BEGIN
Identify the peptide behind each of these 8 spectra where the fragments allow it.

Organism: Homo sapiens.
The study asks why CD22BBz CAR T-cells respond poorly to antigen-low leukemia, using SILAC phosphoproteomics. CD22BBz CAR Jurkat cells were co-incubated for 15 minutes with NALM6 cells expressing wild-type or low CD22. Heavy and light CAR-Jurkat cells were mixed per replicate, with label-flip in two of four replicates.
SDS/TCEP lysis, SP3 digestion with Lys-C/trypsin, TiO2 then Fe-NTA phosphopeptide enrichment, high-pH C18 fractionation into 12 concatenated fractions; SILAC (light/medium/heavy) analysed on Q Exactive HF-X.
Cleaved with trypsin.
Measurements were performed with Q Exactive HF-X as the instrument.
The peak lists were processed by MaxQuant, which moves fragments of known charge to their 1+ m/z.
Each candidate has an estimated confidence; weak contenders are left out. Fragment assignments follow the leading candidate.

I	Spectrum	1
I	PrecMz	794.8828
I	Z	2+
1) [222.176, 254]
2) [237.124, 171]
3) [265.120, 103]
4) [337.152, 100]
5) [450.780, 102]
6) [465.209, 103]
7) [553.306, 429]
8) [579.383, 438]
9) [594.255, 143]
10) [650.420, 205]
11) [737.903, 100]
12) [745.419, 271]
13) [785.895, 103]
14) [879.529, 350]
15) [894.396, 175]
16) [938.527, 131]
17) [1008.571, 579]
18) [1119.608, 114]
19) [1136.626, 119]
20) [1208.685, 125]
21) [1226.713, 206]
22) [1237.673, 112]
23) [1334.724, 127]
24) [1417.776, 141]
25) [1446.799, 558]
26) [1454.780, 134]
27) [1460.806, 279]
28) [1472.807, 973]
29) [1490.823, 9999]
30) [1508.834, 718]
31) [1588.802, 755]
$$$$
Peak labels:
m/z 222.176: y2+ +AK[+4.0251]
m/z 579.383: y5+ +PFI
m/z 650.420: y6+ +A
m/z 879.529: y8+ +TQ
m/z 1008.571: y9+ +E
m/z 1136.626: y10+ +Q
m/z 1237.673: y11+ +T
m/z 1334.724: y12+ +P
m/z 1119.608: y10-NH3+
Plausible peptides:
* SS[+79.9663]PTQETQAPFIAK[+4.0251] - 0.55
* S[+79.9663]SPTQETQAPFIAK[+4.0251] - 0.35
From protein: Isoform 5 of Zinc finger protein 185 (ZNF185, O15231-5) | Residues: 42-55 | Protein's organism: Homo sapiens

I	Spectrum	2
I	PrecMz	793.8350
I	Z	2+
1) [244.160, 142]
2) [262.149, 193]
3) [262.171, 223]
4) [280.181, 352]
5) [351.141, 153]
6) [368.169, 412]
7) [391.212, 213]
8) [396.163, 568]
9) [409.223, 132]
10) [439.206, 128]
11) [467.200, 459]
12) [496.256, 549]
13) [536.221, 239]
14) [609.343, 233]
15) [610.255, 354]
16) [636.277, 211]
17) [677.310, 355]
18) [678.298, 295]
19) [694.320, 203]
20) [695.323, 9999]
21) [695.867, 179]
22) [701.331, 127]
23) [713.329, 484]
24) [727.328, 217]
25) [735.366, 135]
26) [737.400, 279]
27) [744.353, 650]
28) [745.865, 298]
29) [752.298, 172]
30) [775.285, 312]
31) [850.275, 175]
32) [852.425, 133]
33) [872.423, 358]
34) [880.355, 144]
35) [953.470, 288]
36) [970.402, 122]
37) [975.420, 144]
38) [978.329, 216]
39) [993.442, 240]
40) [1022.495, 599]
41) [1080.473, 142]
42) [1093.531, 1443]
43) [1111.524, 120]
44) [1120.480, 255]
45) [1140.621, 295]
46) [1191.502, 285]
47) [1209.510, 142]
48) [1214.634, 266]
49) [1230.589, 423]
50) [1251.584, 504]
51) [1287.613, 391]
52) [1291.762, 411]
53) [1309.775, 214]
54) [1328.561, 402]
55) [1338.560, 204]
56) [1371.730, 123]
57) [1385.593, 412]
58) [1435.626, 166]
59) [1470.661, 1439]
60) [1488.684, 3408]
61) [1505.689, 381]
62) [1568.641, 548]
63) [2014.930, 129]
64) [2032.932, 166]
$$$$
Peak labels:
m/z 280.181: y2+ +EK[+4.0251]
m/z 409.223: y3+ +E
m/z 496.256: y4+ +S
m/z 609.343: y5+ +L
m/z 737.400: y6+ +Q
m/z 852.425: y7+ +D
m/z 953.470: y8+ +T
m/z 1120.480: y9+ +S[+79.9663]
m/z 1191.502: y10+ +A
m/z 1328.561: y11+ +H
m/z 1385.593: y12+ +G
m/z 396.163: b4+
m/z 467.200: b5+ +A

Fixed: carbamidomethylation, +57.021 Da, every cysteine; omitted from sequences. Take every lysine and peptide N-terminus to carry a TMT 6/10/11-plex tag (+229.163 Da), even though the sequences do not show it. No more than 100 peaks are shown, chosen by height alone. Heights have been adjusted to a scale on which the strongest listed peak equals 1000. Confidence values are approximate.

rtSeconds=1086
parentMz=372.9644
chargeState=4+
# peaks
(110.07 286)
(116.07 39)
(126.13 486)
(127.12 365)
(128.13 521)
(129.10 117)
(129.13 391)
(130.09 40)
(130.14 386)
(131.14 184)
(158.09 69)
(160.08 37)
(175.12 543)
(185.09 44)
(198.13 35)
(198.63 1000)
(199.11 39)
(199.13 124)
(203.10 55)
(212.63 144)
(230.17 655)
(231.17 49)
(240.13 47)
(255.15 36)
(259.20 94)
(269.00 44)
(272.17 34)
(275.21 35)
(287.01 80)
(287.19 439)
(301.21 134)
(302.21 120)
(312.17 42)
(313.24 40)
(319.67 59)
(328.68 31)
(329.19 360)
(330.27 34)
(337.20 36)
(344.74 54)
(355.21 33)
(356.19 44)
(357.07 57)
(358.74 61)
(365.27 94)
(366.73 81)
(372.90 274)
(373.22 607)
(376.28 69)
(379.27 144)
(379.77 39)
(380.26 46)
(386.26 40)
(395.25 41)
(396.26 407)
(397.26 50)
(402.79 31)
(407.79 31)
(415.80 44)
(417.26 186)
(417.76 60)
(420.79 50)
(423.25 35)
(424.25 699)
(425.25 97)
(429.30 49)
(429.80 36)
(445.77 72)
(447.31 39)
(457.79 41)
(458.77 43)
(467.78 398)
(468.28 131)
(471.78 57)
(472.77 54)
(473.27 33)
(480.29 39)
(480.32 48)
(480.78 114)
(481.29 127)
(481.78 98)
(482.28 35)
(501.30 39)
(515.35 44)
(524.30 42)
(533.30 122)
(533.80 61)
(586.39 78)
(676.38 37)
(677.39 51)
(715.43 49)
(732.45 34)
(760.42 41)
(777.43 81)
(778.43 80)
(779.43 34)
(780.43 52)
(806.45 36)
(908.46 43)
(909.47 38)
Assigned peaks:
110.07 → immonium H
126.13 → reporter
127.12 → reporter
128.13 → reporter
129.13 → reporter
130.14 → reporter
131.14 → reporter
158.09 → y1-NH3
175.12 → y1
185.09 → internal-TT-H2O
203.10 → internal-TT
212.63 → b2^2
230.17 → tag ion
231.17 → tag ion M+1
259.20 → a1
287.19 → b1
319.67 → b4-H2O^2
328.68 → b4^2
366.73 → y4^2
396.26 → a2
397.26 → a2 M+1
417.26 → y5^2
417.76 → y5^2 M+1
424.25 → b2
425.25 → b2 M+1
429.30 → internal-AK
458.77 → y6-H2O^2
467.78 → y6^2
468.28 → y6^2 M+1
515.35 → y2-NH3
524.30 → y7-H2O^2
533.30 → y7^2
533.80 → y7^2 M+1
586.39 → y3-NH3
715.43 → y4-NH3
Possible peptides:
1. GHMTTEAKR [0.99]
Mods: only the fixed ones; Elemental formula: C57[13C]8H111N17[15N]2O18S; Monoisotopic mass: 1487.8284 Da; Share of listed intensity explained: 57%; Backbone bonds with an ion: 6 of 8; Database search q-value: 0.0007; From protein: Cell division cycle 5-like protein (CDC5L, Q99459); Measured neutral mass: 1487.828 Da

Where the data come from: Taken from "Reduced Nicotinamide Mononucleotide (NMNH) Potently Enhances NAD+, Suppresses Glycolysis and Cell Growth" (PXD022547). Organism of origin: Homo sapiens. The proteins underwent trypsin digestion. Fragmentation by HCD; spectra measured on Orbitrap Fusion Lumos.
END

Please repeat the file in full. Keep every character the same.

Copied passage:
Identify the peptide behind each of these 8 spectra where the fragments allow it.

Organism: Homo sapiens.
The study asks why CD22BBz CAR T-cells respond poorly to antigen-low leukemia, using SILAC phosphoproteomics. CD22BBz CAR Jurkat cells were co-incubated for 15 minutes with NALM6 cells expressing wild-type or low CD22. Heavy and light CAR-Jurkat cells were mixed per replicate, with label-flip in two of four replicates.
SDS/TCEP lysis, SP3 digestion with Lys-C/trypsin, TiO2 then Fe-NTA phosphopeptide enrichment, high-pH C18 fractionation into 12 concatenated fractions; SILAC (light/medium/heavy) analysed on Q Exactive HF-X.
Cleaved with trypsin.
Measurements were performed with Q Exactive HF-X as the instrument.
The peak lists were processed by MaxQuant, which moves fragments of known charge to their 1+ m/z.
Each candidate has an estimated confidence; weak contenders are left out. Fragment assignments follow the leading candidate.

I	Spectrum	1
I	PrecMz	794.8828
I	Z	2+
1) [222.176, 254]
2) [237.124, 171]
3) [265.120, 103]
4) [337.152, 100]
5) [450.780, 102]
6) [465.209, 103]
7) [553.306, 429]
8) [579.383, 438]
9) [594.255, 143]
10) [650.420, 205]
11) [737.903, 100]
12) [745.419, 271]
13) [785.895, 103]
14) [879.529, 350]
15) [894.396, 175]
16) [938.527, 131]
17) [1008.571, 579]
18) [1119.608, 114]
19) [1136.626, 119]
20) [1208.685, 125]
21) [1226.713, 206]
22) [1237.673, 112]
23) [1334.724, 127]
24) [1417.776, 141]
25) [1446.799, 558]
26) [1454.780, 134]
27) [1460.806, 279]
28) [1472.807, 973]
29) [1490.823, 9999]
30) [1508.834, 718]
31) [1588.802, 755]
$$$$
Peak labels:
m/z 222.176: y2+ +AK[+4.0251]
m/z 579.383: y5+ +PFI
m/z 650.420: y6+ +A
m/z 879.529: y8+ +TQ
m/z 1008.571: y9+ +E
m/z 1136.626: y10+ +Q
m/z 1237.673: y11+ +T
m/z 1334.724: y12+ +P
m/z 1119.608: y10-NH3+
Plausible peptides:
* SS[+79.9663]PTQETQAPFIAK[+4.0251] - 0.55
* S[+79.9663]SPTQETQAPFIAK[+4.0251] - 0.35
From protein: Isoform 5 of Zinc finger protein 185 (ZNF185, O15231-5) | Residues: 42-55 | Protein's organism: Homo sapiens

I	Spectrum	2
I	PrecMz	793.8350
I	Z	2+
1) [244.160, 142]
2) [262.149, 193]
3) [262.171, 223]
4) [280.181, 352]
5) [351.141, 153]
6) [368.169, 412]
7) [391.212, 213]
8) [396.163, 568]
9) [409.223, 132]
10) [439.206, 128]
11) [467.200, 459]
12) [496.256, 549]
13) [536.221, 239]
14) [609.343, 233]
15) [610.255, 354]
16) [636.277, 211]
17) [677.310, 355]
18) [678.298, 295]
19) [694.320, 203]
20) [695.323, 9999]
21) [695.867, 179]
22) [701.331, 127]
23) [713.329, 484]
24) [727.328, 217]
25) [735.366, 135]
26) [737.400, 279]
27) [744.353, 650]
28) [745.865, 298]
29) [752.298, 172]
30) [775.285, 312]
31) [850.275, 175]
32) [852.425, 133]
33) [872.423, 358]
34) [880.355, 144]
35) [953.470, 288]
36) [970.402, 122]
37) [975.420, 144]
38) [978.329, 216]
39) [993.442, 240]
40) [1022.495, 599]
41) [1080.473, 142]
42) [1093.531, 1443]
43) [1111.524, 120]
44) [1120.480, 255]
45) [1140.621, 295]
46) [1191.502, 285]
47) [1209.510, 142]
48) [1214.634, 266]
49) [1230.589, 423]
50) [1251.584, 504]
51) [1287.613, 391]
52) [1291.762, 411]
53) [1309.775, 214]
54) [1328.561, 402]
55) [1338.560, 204]
56) [1371.730, 123]
57) [1385.593, 412]
58) [1435.626, 166]
59) [1470.661, 1439]
60) [1488.684, 3408]
61) [1505.689, 381]
62) [1568.641, 548]
63) [2014.930, 129]
64) [2032.932, 166]
$$$$
Peak labels:
m/z 280.181: y2+ +EK[+4.0251]
m/z 409.223: y3+ +E
m/z 496.256: y4+ +S
m/z 609.343: y5+ +L
m/z 737.400: y6+ +Q
m/z 852.425: y7+ +D
m/z 953.470: y8+ +T
m/z 1120.480: y9+ +S[+79.9663]
m/z 1191.502: y10+ +A
m/z 1328.561: y11+ +H
m/z 1385.593: y12+ +G
m/z 396.163: b4+
m/z 467.200: b5+ +A

Fixed: carbamidomethylation, +57.021 Da, every cysteine; omitted from sequences. Take every lysine and peptide N-terminus to carry a TMT 6/10/11-plex tag (+229.163 Da), even though the sequences do not show it. No more than 100 peaks are shown, chosen by height alone. Heights have been adjusted to a scale on which the strongest listed peak equals 1000. Confidence values are approximate.

rtSeconds=1086
parentMz=372.9644
chargeState=4+
# peaks
(110.07 286)
(116.07 39)
(126.13 486)
(127.12 365)
(128.13 521)
(129.10 117)
(129.13 391)
(130.09 40)
(130.14 386)
(131.14 184)
(158.09 69)
(160.08 37)
(175.12 543)
(185.09 44)
(198.13 35)
(198.63 1000)
(199.11 39)
(199.13 124)
(203.10 55)
(212.63 144)
(230.17 655)
(231.17 49)
(240.13 47)
(255.15 36)
(259.20 94)
(269.00 44)
(272.17 34)
(275.21 35)
(287.01 80)
(287.19 439)
(301.21 134)
(302.21 120)
(312.17 42)
(313.24 40)
(319.67 59)
(328.68 31)
(329.19 360)
(330.27 34)
(337.20 36)
(344.74 54)
(355.21 33)
(356.19 44)
(357.07 57)
(358.74 61)
(365.27 94)
(366.73 81)
(372.90 274)
(373.22 607)
(376.28 69)
(379.27 144)
(379.77 39)
(380.26 46)
(386.26 40)
(395.25 41)
(396.26 407)
(397.26 50)
(402.79 31)
(407.79 31)
(415.80 44)
(417.26 186)
(417.76 60)
(420.79 50)
(423.25 35)
(424.25 699)
(425.25 97)
(429.30 49)
(429.80 36)
(445.77 72)
(447.31 39)
(457.79 41)
(458.77 43)
(467.78 398)
(468.28 131)
(471.78 57)
(472.77 54)
(473.27 33)
(480.29 39)
(480.32 48)
(480.78 114)
(481.29 127)
(481.78 98)
(482.28 35)
(501.30 39)
(515.35 44)
(524.30 42)
(533.30 122)
(533.80 61)
(586.39 78)
(676.38 37)
(677.39 51)
(715.43 49)
(732.45 34)
(760.42 41)
(777.43 81)
(778.43 80)
(779.43 34)
(780.43 52)
(806.45 36)
(908.46 43)
(909.47 38)
Assigned peaks:
110.07 → immonium H
126.13 → reporter
127.12 → reporter
128.13 → reporter
129.13 → reporter
130.14 → reporter
131.14 → reporter
158.09 → y1-NH3
175.12 → y1
185.09 → internal-TT-H2O
203.10 → internal-TT
212.63 → b2^2
230.17 → tag ion
231.17 → tag ion M+1
259.20 → a1
287.19 → b1
319.67 → b4-H2O^2
328.68 → b4^2
366.73 → y4^2
396.26 → a2
397.26 → a2 M+1
417.26 → y5^2
417.76 → y5^2 M+1
424.25 → b2
425.25 → b2 M+1
429.30 → internal-AK
458.77 → y6-H2O^2
467.78 → y6^2
468.28 → y6^2 M+1
515.35 → y2-NH3
524.30 → y7-H2O^2
533.30 → y7^2
533.80 → y7^2 M+1
586.39 → y3-NH3
715.43 → y4-NH3
Possible peptides:
1. GHMTTEAKR [0.99]
Mods: only the fixed ones; Elemental formula: C57[13C]8H111N17[15N]2O18S; Monoisotopic mass: 1487.8284 Da; Share of listed intensity explained: 57%; Backbone bonds with an ion: 6 of 8; Database search q-value: 0.0007; From protein: Cell division cycle 5-like protein (CDC5L, Q99459); Measured neutral mass: 1487.828 Da

Where the data come from: Taken from "Reduced Nicotinamide Mononucleotide (NMNH) Potently Enhances NAD+, Suppresses Glycolysis and Cell Growth" (PXD022547). Organism of origin: Homo sapiens. The proteins underwent trypsin digestion. Fragmentation by HCD; spectra measured on Orbitrap Fusion Lumos.